Tag Archives: New York

[Press Release] More action needed to tackle business-related abuse of indigenous people’s rights –

More action needed to tackle business-related abuse of indigenous people’s rights

NEW YORK / GENEVA (29 October 2013) – States and businesses need to do more to tackle and prevent the violation of indigenous peoples’ human rights as a result of business-related activities, a United Nations independent expert body has said.

Pavel Sulyandziga. Photo from en.wikipedia.org

Pavel Sulyandziga. Photo from en.wikipedia.org

“Indigenous peoples are among the groups most severely affected by the extractive, agro-industrial and energy sectors,” said Pavel Sulyandziga, Chair of the UN Working Group on the issue of human rights and transnational corporations and other business enterprises.

Mr. Sulyandziga presented yesterday the UN Working Group’s first thematic report*, which explores the challenges faced in addressing the adverse effects of business activities on indigenous peoples’ rights, to the UN General Assembly in New York.

“Negative effects range from indigenous peoples’ right to maintain their chosen traditional way of life, with their distinct cultural identity, to discrimination in employment and in accessing goods and services,” the expert noted.

“There are challenges involving land use and ownership, and also displacement through forced or economic resettlement. Such disruption often leads to serious abuses of civil and political rights, with human rights defenders in particular put at risk,” Mr. Sulyandziga said. “Indigenous peoples are also often excluded from agreements and decision-making processes that irrevocably affect their lives.”

The Working Group’s report highlights how the UN Guiding Principles on Business and Human Rights can clarify the roles and responsibilities of States, business enterprises and indigenous peoples in addressing these problems.

“We call on States and business enterprises to increase their efforts to implement the Guiding Principles. This includes the State’s duty to protect indigenous peoples against business-related human rights abuses and corporate responsibility to respect human rights, and where abuses have occurred, to ensure people can have effective remedy,” said Mr. Sulyandziga.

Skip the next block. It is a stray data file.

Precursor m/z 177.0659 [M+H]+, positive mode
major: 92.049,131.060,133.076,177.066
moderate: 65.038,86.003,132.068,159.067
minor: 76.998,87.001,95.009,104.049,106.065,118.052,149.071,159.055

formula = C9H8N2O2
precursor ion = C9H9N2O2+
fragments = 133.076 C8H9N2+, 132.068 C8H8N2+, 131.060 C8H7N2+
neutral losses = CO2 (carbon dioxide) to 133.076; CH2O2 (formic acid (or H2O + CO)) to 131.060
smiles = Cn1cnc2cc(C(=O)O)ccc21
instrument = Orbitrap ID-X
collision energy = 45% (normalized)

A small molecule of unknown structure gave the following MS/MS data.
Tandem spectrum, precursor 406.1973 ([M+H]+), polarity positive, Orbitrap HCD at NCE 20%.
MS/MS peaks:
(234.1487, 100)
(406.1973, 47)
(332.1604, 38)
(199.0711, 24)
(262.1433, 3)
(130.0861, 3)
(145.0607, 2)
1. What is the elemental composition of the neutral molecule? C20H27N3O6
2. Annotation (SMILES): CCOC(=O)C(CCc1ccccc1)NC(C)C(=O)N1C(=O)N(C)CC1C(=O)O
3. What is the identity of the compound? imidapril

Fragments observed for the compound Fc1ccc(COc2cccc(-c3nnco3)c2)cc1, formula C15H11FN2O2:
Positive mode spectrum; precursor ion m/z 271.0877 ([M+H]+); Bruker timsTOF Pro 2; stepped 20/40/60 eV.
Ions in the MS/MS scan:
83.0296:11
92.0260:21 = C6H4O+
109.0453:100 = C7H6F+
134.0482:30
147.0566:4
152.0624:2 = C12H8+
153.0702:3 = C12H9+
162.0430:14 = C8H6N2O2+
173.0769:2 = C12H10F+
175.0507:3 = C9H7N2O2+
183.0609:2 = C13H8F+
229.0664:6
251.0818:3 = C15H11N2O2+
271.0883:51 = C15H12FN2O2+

The expert urged interested parties to register for the second annual Forum on Business and Human Rights in Geneva on 2-4 December 2013.

“It will be an opportunity to discuss challenges in implementing the Guiding Principles, in particular sectors, in operational environments and in relation to specific rights and groups, including indigenous peoples. It will also be a chance to identify good practices and opportunities for dialogue and cooperation toward solutions,” Mr. Sulyandziga said.

(*) Read the report of the Working Group to the General Assembly:http://www.ohchr.org/EN/Issues/Business/Pages/Reports.aspx

via More action needed to tackle business-related abuse of indigenous people’s rights.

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[In the news] Gay marriage equality logo spreads on social media -philstar.com

Gay marriage equality logo spreads on social media
March 28, 2013

philstar-logo-white1NEW YORK (AP) — Companies and celebrities from Beyonce to George Takei have joined millions of social media users in posting and tweaking a simple red logo in support of gay marriage in the United States.

A square box with thick pink horizontal lines, the mathematical symbol for equal, was offered for sharing this week by the Human Rights Campaign as the U.S. Supreme Court took up arguments in key gay rights cases.

The image is a makeover of the advocacy group’s logo, usually a blue background with bright yellow lines. The HRC made it available in red — for the color of love — on Monday and estimated tens of millions of shares by Wednesday.

Read full article @www.philstar.com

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[Event/Statement] Join the Global Week of Action for Climate Justice. Join the mobilization on November 14!


Join the Global Week of Action for Climate Justice. Join the mobilization on November 14! 

Philippines: In the eye of a planetary storm

Eleven months after one of the most devastating typhoon hit the country, Cagayan de Oro and Iligan residents still bear the scar of those dreadful days. Typhoon Sendong ravaged the northern regions of Mindanao in 2011 and left 1, 257 people dead.